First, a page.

Want to Advance Civil Rights? Focus Less on Individual Grievances, Law Prof Argues
Stanford law professor Richard Thompson Ford says more civil rights laws and more lawsuits are not the best way to advance the cause.
In an op-ed for the New York Times, Ford argues that a better way to move forward on civil rights is to focus less on individual grievances and more on collective solutions.
Lawsuits by individuals, he argues, only deal with a piece of the problem and can produce “perverse effects.” He offers this example: Laws that prohibit age discrimination bar companies from forcing employees to retire. As a result, older executives who suffer little discrimination get lucrative retirement incentives. But the same laws fail to remedy a bigger problem—age discrimination in hiring—because “job seekers rarely sue over the job that got away.”
Ford says developments in international human rights law are an example of a better approach. Some advocates are focusing less on individual grievances and more on improving and monitoring the standard practices of governments.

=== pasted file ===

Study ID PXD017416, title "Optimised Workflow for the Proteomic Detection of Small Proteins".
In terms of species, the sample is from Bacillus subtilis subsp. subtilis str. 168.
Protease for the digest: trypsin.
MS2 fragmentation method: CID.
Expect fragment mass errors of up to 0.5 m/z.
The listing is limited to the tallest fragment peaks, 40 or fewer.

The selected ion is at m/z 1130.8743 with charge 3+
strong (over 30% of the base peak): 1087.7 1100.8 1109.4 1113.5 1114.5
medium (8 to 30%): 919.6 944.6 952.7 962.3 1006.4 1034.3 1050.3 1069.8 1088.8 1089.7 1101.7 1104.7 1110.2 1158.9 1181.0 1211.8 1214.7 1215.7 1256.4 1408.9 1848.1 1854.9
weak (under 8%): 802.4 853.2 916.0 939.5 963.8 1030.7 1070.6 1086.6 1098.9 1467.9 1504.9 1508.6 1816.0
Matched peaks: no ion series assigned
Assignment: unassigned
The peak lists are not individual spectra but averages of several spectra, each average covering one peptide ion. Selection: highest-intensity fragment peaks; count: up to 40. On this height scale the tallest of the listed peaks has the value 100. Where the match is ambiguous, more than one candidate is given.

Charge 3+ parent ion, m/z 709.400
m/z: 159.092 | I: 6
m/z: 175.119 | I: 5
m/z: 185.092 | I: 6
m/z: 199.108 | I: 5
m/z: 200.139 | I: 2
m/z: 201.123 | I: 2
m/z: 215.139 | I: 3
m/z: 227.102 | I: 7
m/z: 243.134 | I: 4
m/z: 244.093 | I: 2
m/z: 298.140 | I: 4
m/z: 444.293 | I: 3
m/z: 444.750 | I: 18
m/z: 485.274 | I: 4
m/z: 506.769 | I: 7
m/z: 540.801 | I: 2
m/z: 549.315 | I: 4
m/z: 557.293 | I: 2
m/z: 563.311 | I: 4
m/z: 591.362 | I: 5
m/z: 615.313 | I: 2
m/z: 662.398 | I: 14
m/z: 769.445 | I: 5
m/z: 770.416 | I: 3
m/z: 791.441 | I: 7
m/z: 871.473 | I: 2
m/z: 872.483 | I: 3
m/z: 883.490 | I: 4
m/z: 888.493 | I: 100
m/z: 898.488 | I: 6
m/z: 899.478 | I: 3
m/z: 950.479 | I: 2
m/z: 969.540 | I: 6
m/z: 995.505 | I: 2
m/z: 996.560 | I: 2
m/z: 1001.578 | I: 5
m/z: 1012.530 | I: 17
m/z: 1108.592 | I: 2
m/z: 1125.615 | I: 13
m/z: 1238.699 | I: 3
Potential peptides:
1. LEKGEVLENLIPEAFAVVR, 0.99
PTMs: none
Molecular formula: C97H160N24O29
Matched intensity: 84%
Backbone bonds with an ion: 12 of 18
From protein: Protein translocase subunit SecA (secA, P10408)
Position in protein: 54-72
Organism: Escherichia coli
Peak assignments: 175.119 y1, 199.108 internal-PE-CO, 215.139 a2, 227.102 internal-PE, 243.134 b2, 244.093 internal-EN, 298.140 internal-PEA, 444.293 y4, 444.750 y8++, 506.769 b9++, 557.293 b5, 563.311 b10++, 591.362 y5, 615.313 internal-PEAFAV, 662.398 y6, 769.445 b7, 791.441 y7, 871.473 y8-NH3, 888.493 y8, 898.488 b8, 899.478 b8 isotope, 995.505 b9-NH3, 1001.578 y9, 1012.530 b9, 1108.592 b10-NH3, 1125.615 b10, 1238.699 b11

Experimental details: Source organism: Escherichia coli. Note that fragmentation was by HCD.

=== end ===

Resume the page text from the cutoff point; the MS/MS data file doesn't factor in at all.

In the context a discrimination suit, such an approach would allow a business to offer as a defense that it used best employment practices. In the criminal justice context, a police department that monitors for racial imbalances in stop-and-frisk statistics could get immunity from some kinds of civil liability.
“Moving from lawsuits to comprehensive solutions would mean compromising the ideal that every victim of discrimination was entitled to redress,” Ford writes. “That may seem like a betrayal of the civil rights legacy, but the real betrayal would be to fail to keep pace with the very social changes civil rights helped to bring about.”